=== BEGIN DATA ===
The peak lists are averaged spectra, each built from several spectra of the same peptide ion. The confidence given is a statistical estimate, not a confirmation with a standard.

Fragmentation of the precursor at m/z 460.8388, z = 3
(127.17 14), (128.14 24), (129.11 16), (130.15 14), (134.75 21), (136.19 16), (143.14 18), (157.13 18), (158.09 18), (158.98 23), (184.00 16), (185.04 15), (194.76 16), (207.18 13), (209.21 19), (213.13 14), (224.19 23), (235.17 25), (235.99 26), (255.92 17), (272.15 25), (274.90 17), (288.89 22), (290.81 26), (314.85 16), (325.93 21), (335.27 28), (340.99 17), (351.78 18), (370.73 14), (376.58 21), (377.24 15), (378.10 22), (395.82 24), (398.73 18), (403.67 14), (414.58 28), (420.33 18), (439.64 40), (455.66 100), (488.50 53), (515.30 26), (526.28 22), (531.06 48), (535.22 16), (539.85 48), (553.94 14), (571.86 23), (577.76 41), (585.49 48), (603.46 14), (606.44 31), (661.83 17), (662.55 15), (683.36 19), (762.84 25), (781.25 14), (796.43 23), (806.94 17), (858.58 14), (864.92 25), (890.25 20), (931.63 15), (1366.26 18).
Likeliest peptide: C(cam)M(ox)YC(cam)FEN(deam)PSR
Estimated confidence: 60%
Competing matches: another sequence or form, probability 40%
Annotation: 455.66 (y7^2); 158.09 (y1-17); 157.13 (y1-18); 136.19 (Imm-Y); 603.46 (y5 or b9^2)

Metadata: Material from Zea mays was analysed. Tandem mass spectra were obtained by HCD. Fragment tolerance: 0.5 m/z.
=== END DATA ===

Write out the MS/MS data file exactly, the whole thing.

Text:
The peak lists are averaged spectra, each built from several spectra of the same peptide ion. The confidence given is a statistical estimate, not a confirmation with a standard.

Fragmentation of the precursor at m/z 460.8388, z = 3
(127.17 14), (128.14 24), (129.11 16), (130.15 14), (134.75 21), (136.19 16), (143.14 18), (157.13 18), (158.09 18), (158.98 23), (184.00 16), (185.04 15), (194.76 16), (207.18 13), (209.21 19), (213.13 14), (224.19 23), (235.17 25), (235.99 26), (255.92 17), (272.15 25), (274.90 17), (288.89 22), (290.81 26), (314.85 16), (325.93 21), (335.27 28), (340.99 17), (351.78 18), (370.73 14), (376.58 21), (377.24 15), (378.10 22), (395.82 24), (398.73 18), (403.67 14), (414.58 28), (420.33 18), (439.64 40), (455.66 100), (488.50 53), (515.30 26), (526.28 22), (531.06 48), (535.22 16), (539.85 48), (553.94 14), (571.86 23), (577.76 41), (585.49 48), (603.46 14), (606.44 31), (661.83 17), (662.55 15), (683.36 19), (762.84 25), (781.25 14), (796.43 23), (806.94 17), (858.58 14), (864.92 25), (890.25 20), (931.63 15), (1366.26 18).
Likeliest peptide: C(cam)M(ox)YC(cam)FEN(deam)PSR
Estimated confidence: 60%
Competing matches: another sequence or form, probability 40%
Annotation: 455.66 (y7^2); 158.09 (y1-17); 157.13 (y1-18); 136.19 (Imm-Y); 603.46 (y5 or b9^2)

Metadata: Material from Zea mays was analysed. Tandem mass spectra were obtained by HCD. Fragment tolerance: 0.5 m/z.